63.2-35 = 28.2

The Heat Transfer to Air:

( 231.88/3600 ) x 1.006 ten 28.2 =1.827

Where: = Heat Transfer to air

= Mass flow rate

= Specific heat capacity

= Increase in air temperature

The Heat Losingss:

1.679-1.827 = -0.148

Where: = Heat losingss

= Heat Transfer to air

The Wall/Air Temperature Difference:

90.07-44.87 = 45.2

Where: = Wall/Air temperature difference

= Average air temperature

The Heat Transfer Coefficient:

= ( ( 231.88/3600 ) x 1.006 x 28.2 ) / ( 3.14 x.0382 x 1.69 x 45.2 ) = 0.199 kW/ ( m^2.k )

Where:

= Mass flow rate

= Specific heat capacity

= Increase in air temperature

= Average Diameter of the Copper pipe.

= Length of the tubing

= Wall/Air temperature difference

The Mean Air Velocity:

= ( 4 x ( 231.88/3600 ) ) / ( 1.1029 x 3.14 tens ( 0.0382 ^2 ) = 50.9575 m/s

Where:

= Mean air speed

= Mass flow rate

= Density

= Average Diameter of the Copper pipe.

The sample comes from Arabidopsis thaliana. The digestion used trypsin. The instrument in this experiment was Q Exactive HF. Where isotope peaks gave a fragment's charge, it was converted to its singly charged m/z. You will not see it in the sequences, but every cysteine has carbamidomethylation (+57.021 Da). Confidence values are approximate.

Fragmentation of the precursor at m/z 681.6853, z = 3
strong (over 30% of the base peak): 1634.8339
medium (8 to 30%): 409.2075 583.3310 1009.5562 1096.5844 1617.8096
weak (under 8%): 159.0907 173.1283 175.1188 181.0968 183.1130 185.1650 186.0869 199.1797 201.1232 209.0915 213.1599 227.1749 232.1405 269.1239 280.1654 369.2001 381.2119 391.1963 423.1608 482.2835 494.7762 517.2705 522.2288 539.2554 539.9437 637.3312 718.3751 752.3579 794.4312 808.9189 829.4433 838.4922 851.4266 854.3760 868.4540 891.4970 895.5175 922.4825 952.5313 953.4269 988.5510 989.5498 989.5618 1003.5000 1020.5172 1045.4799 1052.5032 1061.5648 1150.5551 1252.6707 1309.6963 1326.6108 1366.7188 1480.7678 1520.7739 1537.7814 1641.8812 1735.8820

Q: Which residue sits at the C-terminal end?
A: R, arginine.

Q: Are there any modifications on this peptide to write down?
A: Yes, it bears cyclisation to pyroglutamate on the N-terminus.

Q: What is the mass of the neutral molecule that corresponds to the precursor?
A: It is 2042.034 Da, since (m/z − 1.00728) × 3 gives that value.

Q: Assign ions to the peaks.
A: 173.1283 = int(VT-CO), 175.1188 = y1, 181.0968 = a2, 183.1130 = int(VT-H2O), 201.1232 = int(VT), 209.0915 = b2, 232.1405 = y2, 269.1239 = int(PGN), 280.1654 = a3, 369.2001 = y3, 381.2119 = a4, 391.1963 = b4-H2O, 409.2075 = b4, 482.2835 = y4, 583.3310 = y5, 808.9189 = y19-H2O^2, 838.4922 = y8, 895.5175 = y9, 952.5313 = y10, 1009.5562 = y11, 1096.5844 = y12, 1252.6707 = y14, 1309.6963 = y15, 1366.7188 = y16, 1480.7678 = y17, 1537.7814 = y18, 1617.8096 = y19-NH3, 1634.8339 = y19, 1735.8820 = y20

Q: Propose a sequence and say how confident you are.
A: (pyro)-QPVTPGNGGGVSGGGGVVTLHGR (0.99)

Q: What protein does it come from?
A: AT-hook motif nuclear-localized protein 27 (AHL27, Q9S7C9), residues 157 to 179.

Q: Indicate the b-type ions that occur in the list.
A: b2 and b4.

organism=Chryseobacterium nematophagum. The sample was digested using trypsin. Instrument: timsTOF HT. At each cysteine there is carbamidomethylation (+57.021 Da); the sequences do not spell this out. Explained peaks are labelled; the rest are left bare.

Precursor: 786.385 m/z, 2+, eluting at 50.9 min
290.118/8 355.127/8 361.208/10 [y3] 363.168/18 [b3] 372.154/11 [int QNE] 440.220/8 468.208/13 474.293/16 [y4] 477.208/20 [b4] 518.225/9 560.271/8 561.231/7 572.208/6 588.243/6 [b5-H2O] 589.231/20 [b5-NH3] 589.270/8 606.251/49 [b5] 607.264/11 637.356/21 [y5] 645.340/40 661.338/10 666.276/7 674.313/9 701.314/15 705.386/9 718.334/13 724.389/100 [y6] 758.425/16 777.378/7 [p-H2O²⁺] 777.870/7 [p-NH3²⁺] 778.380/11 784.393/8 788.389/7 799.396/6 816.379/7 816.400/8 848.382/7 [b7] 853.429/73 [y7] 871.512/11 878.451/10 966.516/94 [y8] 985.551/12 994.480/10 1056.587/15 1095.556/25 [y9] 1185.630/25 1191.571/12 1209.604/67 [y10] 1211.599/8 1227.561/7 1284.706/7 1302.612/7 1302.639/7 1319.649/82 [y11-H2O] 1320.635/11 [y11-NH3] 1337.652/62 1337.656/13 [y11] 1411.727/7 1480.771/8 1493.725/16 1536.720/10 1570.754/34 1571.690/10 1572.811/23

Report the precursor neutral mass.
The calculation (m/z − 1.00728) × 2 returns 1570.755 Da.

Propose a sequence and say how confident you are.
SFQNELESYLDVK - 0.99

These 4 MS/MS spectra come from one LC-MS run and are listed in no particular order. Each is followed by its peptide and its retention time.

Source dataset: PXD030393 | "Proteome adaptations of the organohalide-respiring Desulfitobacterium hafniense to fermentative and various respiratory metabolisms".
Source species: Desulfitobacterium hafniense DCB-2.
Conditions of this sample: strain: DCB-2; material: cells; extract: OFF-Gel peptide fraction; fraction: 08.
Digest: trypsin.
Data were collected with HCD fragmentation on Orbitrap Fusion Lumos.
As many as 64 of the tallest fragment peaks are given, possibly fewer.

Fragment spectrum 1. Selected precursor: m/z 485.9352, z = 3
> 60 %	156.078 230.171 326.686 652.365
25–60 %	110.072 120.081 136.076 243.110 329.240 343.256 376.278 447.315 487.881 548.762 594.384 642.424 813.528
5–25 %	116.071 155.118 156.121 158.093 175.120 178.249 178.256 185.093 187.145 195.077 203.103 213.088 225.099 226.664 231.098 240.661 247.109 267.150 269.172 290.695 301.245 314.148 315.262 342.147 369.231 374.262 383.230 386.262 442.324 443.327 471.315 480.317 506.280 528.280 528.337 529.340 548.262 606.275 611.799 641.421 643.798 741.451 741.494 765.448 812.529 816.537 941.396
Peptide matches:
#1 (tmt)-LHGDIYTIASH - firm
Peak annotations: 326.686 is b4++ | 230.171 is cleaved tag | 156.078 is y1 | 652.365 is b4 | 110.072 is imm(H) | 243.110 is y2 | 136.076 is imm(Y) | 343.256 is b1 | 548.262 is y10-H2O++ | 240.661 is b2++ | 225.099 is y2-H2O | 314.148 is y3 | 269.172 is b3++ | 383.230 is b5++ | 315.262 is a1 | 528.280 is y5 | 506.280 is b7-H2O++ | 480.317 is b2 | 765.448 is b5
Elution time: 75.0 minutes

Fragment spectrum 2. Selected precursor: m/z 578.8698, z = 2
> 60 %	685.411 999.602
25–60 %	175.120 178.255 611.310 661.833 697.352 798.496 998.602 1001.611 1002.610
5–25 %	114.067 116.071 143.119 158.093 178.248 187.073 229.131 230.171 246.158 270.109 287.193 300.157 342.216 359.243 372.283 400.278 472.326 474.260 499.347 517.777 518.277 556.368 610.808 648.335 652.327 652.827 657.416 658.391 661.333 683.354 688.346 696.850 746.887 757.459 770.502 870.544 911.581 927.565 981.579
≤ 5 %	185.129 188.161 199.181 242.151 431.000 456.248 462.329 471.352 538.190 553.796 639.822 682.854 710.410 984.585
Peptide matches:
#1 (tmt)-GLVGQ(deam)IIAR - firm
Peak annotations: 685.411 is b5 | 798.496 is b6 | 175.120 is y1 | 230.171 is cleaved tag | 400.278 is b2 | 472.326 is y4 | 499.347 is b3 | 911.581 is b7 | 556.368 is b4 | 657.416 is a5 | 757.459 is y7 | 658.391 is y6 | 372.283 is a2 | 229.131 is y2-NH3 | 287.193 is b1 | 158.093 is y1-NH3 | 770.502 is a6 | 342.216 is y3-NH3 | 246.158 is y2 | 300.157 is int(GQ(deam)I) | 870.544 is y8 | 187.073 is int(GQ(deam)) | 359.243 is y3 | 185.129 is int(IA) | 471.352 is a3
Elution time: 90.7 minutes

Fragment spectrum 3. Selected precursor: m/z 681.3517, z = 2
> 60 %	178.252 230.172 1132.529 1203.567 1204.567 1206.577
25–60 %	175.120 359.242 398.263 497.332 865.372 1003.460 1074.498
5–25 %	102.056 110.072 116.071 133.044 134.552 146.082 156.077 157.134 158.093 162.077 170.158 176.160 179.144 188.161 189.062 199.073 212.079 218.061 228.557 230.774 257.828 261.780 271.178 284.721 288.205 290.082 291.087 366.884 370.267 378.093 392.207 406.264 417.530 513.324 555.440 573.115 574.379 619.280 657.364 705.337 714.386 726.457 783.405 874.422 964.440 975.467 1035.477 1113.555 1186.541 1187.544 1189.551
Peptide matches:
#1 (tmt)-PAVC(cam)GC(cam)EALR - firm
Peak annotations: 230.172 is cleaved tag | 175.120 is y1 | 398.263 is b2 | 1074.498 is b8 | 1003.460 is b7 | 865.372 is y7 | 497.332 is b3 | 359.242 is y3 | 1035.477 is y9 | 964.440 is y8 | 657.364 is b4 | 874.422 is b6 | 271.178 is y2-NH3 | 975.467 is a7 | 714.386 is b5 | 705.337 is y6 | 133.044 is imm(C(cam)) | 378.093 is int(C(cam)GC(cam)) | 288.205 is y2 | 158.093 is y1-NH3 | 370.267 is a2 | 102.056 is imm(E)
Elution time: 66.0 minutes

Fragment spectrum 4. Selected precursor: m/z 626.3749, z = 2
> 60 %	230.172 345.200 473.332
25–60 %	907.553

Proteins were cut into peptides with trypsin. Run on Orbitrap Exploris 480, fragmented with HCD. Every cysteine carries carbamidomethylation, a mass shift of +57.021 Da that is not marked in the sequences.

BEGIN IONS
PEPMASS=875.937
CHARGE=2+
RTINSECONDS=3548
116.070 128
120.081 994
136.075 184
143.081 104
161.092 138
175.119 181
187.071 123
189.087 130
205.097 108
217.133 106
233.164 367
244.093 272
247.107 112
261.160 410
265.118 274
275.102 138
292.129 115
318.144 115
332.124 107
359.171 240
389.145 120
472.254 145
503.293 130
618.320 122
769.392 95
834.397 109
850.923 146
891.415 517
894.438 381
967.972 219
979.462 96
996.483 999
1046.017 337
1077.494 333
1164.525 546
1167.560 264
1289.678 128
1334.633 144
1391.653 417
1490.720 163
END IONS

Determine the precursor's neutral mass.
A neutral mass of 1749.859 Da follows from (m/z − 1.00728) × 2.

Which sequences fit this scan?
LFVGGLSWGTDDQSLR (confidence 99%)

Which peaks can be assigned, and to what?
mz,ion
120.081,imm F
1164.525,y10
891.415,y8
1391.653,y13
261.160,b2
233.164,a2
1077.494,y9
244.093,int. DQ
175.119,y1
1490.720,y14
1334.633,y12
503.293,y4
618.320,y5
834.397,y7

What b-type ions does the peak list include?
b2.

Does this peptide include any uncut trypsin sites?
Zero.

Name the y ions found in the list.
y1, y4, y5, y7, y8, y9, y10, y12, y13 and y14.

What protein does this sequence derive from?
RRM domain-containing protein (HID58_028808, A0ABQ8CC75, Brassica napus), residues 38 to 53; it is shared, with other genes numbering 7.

The Reynolds Number:

The Nusselt Number:

= Nusselt Number

= Average Diameter of the Copper pipe.

= Thermal conduction

The Stanton Number:

Where:

St = Stanton Number

= Nusselt Number

= Prandtl figure

Re = Reynolds figure

The Pressure Drop across the proving subdivision:

at Tb = 320.1 K

= Pressure bead across the testing subdivision

= Absolute force per unit area downstream of opening.

= Barometric Pressure

The Friction Factor:

Consequence

Power

Power

kilowatt

1.679

1.260

0.908

0.710

0.516

Absolute Pressure downstream of the opening

Phosphorus

millimeter Hg

754.69

752.78

750.42

748.44

746.60

Absolute temperature downstream of the opening

Thymine